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It's important to realize that some professions are at greater risk for vein problems than others.
If you work in a profession that requires you to be on your feet for long periods of time, you're at the greatest risk for developing spider and varicose veins. The problem is amplified if you stand in one place, wear constricting garments, are overweight, wear high heels or are pregnant. The increased pressure of standing on your feet all day can damages the valves that keep blood moving back to your heart.
Jobs requiring prolonged standing aren't the only ones that can damage veins. Desk jobs and those that require long periods of sitting also damage veins' valves and impede blood return to your heart. Crossing your legs increases the risks even more.
"Both of my legs really hurt when I first arrived at the vein clinic."
— Judith J.
Professions at risk for developing spider veins and varicose veins include:
Each of these professions requires spending long periods of time on the feet with little time to sit and rest.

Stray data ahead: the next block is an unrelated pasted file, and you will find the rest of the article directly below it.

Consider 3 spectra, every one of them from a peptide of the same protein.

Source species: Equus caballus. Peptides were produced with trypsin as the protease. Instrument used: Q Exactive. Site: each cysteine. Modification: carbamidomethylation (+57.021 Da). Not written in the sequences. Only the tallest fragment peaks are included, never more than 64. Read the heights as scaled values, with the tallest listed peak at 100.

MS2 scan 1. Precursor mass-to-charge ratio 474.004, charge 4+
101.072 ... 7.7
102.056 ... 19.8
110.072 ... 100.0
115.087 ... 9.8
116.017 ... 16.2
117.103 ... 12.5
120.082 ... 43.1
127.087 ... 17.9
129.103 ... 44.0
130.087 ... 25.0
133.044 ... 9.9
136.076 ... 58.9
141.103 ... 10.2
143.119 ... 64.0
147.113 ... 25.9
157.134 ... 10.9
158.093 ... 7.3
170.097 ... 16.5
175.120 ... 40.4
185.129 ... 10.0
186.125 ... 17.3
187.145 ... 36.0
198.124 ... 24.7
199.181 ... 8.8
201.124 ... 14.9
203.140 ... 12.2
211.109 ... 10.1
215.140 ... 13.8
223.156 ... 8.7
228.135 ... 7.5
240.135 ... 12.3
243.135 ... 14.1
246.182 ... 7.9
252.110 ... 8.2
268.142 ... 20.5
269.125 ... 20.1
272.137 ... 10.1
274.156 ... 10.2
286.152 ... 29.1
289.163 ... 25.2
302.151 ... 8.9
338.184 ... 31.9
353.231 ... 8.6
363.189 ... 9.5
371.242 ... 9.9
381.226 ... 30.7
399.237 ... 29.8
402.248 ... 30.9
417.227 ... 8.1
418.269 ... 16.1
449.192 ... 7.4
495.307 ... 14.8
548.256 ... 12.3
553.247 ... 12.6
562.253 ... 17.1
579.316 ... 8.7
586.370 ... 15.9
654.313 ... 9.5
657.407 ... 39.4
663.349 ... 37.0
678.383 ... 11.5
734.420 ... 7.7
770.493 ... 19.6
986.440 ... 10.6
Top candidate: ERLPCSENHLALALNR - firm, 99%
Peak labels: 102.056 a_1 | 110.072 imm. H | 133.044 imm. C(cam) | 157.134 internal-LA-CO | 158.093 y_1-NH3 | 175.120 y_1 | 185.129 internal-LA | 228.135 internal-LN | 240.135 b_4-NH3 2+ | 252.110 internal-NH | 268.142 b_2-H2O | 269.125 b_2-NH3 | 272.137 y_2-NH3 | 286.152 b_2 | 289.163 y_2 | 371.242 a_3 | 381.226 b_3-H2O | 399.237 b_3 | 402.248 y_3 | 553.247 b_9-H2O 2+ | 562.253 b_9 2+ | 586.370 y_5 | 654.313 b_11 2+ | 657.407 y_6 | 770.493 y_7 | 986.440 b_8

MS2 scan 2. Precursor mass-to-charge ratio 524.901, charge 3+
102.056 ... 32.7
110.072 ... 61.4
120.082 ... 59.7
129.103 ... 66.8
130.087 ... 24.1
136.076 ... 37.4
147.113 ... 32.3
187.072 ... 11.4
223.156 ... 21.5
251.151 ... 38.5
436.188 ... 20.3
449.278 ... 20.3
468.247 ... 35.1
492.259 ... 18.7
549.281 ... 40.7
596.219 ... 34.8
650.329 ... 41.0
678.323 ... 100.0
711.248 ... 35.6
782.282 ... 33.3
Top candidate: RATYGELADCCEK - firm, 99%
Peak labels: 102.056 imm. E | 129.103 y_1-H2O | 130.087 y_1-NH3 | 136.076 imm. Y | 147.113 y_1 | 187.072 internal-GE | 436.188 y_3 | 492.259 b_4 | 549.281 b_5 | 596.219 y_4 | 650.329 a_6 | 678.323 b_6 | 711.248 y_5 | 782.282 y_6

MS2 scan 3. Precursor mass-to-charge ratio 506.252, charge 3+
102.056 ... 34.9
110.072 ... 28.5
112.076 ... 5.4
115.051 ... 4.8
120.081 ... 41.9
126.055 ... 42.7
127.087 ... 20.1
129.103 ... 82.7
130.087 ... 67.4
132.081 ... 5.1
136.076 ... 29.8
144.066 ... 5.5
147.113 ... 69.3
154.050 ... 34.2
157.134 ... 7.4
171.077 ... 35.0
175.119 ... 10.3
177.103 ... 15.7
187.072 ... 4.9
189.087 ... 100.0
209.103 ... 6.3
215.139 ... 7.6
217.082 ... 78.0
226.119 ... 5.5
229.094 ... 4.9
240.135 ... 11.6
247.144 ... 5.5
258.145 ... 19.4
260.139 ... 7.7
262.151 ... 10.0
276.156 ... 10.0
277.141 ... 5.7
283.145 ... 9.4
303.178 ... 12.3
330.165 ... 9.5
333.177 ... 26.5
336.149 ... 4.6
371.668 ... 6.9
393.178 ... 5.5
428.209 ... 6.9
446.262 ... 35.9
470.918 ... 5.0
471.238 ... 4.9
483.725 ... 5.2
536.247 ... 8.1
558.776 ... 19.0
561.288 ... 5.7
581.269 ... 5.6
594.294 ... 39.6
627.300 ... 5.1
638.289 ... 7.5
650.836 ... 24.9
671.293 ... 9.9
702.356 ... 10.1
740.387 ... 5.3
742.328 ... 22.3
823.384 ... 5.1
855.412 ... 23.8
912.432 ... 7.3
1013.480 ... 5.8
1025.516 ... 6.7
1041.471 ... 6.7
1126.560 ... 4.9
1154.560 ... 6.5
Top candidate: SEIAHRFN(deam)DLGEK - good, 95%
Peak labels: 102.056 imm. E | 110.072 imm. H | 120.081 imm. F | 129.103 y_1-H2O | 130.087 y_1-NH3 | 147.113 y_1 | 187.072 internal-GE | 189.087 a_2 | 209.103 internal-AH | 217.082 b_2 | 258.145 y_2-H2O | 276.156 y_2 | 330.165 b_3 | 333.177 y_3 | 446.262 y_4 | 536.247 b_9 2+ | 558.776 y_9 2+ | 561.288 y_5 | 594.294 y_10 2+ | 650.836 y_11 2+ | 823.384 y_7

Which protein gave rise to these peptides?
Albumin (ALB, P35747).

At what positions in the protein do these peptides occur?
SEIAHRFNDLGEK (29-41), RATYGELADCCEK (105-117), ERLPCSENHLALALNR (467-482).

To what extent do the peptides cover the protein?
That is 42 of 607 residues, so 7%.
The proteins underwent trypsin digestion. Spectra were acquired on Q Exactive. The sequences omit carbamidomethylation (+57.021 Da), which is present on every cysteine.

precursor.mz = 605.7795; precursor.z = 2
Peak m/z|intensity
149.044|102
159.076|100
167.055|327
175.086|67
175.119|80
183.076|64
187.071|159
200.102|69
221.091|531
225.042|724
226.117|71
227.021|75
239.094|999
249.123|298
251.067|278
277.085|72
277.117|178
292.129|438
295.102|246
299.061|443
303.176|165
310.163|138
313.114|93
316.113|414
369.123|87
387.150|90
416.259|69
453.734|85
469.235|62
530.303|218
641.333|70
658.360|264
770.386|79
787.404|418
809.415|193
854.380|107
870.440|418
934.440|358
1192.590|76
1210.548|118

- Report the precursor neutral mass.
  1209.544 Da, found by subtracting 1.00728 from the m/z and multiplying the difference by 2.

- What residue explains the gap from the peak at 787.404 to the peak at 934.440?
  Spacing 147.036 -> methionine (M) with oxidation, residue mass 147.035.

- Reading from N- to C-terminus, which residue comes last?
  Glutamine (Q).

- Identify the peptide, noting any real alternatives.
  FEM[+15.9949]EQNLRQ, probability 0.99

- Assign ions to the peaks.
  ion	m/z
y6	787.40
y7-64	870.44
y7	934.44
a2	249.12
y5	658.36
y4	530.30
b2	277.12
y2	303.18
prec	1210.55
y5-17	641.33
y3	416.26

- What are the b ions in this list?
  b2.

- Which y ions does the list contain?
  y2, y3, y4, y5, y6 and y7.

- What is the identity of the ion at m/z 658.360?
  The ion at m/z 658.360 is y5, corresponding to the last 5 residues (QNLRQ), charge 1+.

Supporting vein health requires you to make time for activities that give your legs relief from the constant strain:
Your best preventative options include:
If you work in one of these professions and already have started developing varicose veins and ankle swelling, you can still use these measures to slow the progression and prevent more damage. If you are experiencing vein disease symptoms or signs such as pain or swelling, reach out to our team to discuss the scope of treatments available to you.
Take this short, five-question quiz to find out if you’re at risk.
Do your legs often feel tired and heavy?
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